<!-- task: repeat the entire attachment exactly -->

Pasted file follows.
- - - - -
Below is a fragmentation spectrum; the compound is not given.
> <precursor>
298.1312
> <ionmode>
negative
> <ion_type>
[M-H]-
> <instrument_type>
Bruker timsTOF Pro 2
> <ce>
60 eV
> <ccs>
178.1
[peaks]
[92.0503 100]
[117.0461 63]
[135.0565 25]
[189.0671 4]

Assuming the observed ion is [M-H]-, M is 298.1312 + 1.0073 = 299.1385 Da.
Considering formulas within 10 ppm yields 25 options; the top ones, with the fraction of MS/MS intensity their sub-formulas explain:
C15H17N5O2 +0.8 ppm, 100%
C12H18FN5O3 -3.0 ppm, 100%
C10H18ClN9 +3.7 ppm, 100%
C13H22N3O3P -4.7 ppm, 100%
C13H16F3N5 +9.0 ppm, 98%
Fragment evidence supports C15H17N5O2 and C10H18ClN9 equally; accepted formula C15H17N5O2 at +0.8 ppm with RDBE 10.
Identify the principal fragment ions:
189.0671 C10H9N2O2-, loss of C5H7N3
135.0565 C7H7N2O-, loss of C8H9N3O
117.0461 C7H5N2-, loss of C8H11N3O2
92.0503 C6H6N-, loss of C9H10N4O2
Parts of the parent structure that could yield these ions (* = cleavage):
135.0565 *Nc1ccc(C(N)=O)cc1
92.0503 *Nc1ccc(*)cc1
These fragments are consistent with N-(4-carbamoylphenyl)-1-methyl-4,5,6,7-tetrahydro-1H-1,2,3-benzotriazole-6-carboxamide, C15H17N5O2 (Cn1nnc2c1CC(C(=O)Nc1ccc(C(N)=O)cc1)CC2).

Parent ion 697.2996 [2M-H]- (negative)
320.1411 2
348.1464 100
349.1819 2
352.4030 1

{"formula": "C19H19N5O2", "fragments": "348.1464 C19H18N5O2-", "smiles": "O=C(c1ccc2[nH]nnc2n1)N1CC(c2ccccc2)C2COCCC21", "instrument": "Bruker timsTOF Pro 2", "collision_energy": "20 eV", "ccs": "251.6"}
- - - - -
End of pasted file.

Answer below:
Below is a fragmentation spectrum; the compound is not given.
> <precursor>
298.1312
> <ionmode>
negative
> <ion_type>
[M-H]-
> <instrument_type>
Bruker timsTOF Pro 2
> <ce>
60 eV
> <ccs>
178.1
[peaks]
[92.0503 100]
[117.0461 63]
[135.0565 25]
[189.0671 4]

Assuming the observed ion is [M-H]-, M is 298.1312 + 1.0073 = 299.1385 Da.
Considering formulas within 10 ppm yields 25 options; the top ones, with the fraction of MS/MS intensity their sub-formulas explain:
C15H17N5O2 +0.8 ppm, 100%
C12H18FN5O3 -3.0 ppm, 100%
C10H18ClN9 +3.7 ppm, 100%
C13H22N3O3P -4.7 ppm, 100%
C13H16F3N5 +9.0 ppm, 98%
Fragment evidence supports C15H17N5O2 and C10H18ClN9 equally; accepted formula C15H17N5O2 at +0.8 ppm with RDBE 10.
Identify the principal fragment ions:
189.0671 C10H9N2O2-, loss of C5H7N3
135.0565 C7H7N2O-, loss of C8H9N3O
117.0461 C7H5N2-, loss of C8H11N3O2
92.0503 C6H6N-, loss of C9H10N4O2
Parts of the parent structure that could yield these ions (* = cleavage):
135.0565 *Nc1ccc(C(N)=O)cc1
92.0503 *Nc1ccc(*)cc1
These fragments are consistent with N-(4-carbamoylphenyl)-1-methyl-4,5,6,7-tetrahydro-1H-1,2,3-benzotriazole-6-carboxamide, C15H17N5O2 (Cn1nnc2c1CC(C(=O)Nc1ccc(C(N)=O)cc1)CC2).

Parent ion 697.2996 [2M-H]- (negative)
320.1411 2
348.1464 100
349.1819 2
352.4030 1

{"formula": "C19H19N5O2", "fragments": "348.1464 C19H18N5O2-", "smiles": "O=C(c1ccc2[nH]nnc2n1)N1CC(c2ccccc2)C2COCCC21", "instrument": "Bruker timsTOF Pro 2", "collision_energy": "20 eV", "ccs": "251.6"}